As announced in my previous blog post, I’d like to tell the world a bit about the multi-model NoSQL database ArangoDB, and since my profession is to focus on users, I thought that the best way to start would be by talking to users. So I looked around in ArangoDB’s support Google Group and its IRC channel #arangodb for an active user who would like to do an interview with me. Lucky for me, the first user I happened to talk to on IRC was not only a very enthusiastic ArangoDB user, but also an active community contributor to the project (though he is in no way affiliated with ArangoDB GmbH, the company behind the software).
So let me introduce to you J Patrick Davenport, a freelance Solutions Architect form Palatka, Fl, USA, who… nevermind, let’s let him do the talking now :)
Thomas: Hi Patrick, to start off, could you tell me a little about yourself (your background, the job in which you’re using ArangoDB, …)?
Patrick: About me: I’m a Solutions Architect, working for my own company, DeusDat Solutions. I’ve been working over 8 years as a software Bob Villa (This Old House, American Reference). My clients call me in to renovate code bases that are near collapse. I’ve improved multiple Fortune 500 company’s core business applications. Recently I designed half to the Medicare Fraud Detection System for the US Government. That was based on Hadoop.
Thomas: Ah, interesting! So, what’s the story of you and Arango?
Patrick: Given the above, it’s implied that I’ve worked in many a corporate office. With the poor chairs and fluorescent lighting comes corporate tool sets. Going off on my own, I decided to learn a whole new toolset. At the same time I decided to write a book on NoSQL and NewSQL. Those two dreams coalesced in me wanting to support ArangoDB. I didn’t like MongoDB. I thought that was too hyped and that they believed their own press. Writing the book gave me a whirlwind tour of the NoSQL world. What I wanted was a document store, with geo-index and a healthy feel of youthful vitality. Turns out there aren’t too many of those around. ArangoDB was the only system that provided all three. RethinkDB was close, but lacked the geo-indexes.
As I learned more about it, I saw that it was wide open for tools and drivers. There was one Clojure driver. That driver was a simple attempt, but violated many Clojure purisms like global state. So I wrote a driver called travesedo. I needed to work with some Hadoop tools to make processing a large CSV data store into documents. I wrote Guacaphant (yes, it’s in Java). I needed to migrate and deploy database changes. Clojure has a community API for that called Ragtime. I wrote Waller just this last week to use with ArangoDB.
What I wanted was a document store, with geo-index and a healthy feel of youthful vitality. Turns out there aren’t too many of those around. ArangoDB was the only system that provided all three.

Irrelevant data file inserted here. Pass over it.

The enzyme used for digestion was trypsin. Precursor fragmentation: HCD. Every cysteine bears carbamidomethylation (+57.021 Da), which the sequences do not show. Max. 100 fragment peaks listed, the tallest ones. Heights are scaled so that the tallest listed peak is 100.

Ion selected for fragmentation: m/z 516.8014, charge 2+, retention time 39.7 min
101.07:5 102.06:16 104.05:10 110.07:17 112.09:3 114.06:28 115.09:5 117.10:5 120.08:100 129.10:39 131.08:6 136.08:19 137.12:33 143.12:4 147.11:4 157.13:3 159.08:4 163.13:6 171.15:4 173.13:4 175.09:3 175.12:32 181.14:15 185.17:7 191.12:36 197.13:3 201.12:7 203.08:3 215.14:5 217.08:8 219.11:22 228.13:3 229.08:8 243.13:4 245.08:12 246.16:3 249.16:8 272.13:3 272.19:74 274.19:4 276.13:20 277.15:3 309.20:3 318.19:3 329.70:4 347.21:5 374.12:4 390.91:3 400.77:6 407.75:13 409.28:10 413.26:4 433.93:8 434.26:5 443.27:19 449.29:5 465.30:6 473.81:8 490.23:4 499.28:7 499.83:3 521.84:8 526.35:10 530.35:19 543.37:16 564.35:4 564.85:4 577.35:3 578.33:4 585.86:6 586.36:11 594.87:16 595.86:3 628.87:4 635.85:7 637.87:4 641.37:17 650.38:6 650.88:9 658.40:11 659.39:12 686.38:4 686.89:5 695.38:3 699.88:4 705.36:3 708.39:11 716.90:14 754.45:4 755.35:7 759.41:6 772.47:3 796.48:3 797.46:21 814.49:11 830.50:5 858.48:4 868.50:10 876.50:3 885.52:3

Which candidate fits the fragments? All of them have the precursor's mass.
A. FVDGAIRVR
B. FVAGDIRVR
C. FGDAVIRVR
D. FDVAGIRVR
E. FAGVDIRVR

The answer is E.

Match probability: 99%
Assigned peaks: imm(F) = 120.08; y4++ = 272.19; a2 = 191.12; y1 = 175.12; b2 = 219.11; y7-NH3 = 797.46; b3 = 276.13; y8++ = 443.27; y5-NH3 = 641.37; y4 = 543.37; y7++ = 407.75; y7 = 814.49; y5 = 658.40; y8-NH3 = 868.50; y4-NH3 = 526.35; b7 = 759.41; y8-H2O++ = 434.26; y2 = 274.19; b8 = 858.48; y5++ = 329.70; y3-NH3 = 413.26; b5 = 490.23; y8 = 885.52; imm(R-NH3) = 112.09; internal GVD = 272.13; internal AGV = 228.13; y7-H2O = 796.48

Thomas: Thanks! I’d like to dig a bit deeper into some points, if that’s okay. So where did you first learn about ArangoDB?
Patrick: I first learned about Arango while researching Document Stores for my book. At the same time, I knew that I wanted to use a document store with geo-indexes for personal projects. I found ArangoDB in an overview site.
Now I’ve got a few projects that I plan to back with ArangoDB. One focuses on enabling cities to better respond to tourists. As a transplanted Floridian, I understand how much of the state’s economy and even my town depends on the flow of tourist dollars. When I look around at the economic development going on, I see that even large cities have yet to app-ify themselves. My goal is to change this. Geo-location is a huge part of that. I need a database that supports it. Another project focuses on home management. Arango’s multi-model structure allows me to naturally relate home processes via a graph structure. While Arango’s graph infrastructure is presently simple, I have faith that the development team will expand it into something more powerful, distributed, that’s able to take on Neo4J.
Thomas: Thanks! You said you were looking for a DB with “a healthy feel of youthful vitality”. What about ArangoDB made you feel that it has more of that than e.g. MongoDB?
Patrick: One thing about MongoDB is it’s slow to change, or to react to valid negative criticism. When mmap’ing issues were pointed out MongoDB’s response was smoke and mirrors. When the global locks slowed things down, they waved their hands. When the benchmark numbers were shown to be inflated due to default drivers not waiting for confirmation of saving, MongoDB folk talked-talked-talked, but said nothing.
ArangoDB is different. They are open about their shortcomings. Mmap is clearly written out as a design constraint. They talk about how datasets have to be mostly in memory for at least the active pages. Questions on the Google Group are answered quickly, by core team members. Same is true to Stackoverflow. They also actively promote competition in the tooling space. When I first brought up the idea of creating a competing driver for Clojure, I was supported. Some made sure I did my homework before doing that, but I had support.
ArangoDB is different. They are open about their shortcomings. Mmap is clearly written out as a design constraint. They talk about how datasets have to be mostly in memory for at least the active pages. Questions on the Google Group are answered quickly, by core team members. Same is true to Stackoverflow.